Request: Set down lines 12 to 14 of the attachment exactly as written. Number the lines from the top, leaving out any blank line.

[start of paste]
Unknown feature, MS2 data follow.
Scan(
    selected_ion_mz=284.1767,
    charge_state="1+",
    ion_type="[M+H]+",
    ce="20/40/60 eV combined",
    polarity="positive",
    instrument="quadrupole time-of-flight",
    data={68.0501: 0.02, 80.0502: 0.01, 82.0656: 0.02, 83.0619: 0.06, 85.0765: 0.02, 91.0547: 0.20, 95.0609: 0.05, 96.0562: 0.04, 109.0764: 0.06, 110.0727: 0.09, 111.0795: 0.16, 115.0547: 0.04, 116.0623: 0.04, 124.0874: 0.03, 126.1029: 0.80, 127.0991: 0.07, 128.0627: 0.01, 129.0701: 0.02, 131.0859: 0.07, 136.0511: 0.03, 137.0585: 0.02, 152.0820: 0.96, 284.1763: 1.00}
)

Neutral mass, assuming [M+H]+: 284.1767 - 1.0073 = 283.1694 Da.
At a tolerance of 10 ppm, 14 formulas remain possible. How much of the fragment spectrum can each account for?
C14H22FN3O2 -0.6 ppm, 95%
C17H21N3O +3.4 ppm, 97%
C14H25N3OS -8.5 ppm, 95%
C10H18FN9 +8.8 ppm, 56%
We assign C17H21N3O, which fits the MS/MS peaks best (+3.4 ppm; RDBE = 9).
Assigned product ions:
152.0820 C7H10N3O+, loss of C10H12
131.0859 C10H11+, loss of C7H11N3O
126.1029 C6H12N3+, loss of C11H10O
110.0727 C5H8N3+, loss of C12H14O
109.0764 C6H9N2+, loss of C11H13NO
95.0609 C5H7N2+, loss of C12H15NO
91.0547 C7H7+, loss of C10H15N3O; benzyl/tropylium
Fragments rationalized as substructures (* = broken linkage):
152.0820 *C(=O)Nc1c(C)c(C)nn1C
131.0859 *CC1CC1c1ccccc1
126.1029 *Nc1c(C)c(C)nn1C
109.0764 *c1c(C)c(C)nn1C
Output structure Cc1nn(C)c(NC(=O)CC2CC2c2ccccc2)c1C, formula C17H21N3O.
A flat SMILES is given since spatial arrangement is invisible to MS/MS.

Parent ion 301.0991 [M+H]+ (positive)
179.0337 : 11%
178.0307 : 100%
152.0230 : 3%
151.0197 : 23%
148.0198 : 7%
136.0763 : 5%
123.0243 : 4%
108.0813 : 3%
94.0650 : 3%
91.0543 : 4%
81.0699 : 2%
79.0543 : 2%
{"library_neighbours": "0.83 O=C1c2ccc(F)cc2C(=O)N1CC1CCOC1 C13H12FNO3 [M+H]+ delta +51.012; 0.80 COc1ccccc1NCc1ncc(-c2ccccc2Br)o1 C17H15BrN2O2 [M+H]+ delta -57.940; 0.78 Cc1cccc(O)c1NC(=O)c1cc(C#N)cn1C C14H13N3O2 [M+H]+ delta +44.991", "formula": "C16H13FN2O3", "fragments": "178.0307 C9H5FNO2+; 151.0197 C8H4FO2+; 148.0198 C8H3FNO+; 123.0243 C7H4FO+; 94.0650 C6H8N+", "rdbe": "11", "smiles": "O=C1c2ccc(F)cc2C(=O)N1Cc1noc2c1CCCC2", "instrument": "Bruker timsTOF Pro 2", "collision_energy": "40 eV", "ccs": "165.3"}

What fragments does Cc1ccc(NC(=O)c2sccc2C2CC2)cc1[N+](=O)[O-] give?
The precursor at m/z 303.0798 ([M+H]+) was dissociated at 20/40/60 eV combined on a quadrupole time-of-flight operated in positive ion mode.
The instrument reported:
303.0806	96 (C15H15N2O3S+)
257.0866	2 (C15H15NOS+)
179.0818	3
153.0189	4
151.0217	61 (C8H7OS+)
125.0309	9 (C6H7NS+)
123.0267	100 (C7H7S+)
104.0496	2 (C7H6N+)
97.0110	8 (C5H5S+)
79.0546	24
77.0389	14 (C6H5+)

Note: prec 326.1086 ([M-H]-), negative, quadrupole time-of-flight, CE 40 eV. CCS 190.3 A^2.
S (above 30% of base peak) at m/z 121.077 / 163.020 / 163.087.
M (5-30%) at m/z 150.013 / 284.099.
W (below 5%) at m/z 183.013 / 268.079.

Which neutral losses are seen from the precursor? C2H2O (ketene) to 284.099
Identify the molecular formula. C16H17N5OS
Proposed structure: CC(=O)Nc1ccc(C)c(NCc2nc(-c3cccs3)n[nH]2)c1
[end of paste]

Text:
At a tolerance of 10 ppm, 14 formulas remain possible. How much of the fragment spectrum can each account for?
C14H22FN3O2 -0.6 ppm, 95%
C17H21N3O +3.4 ppm, 97%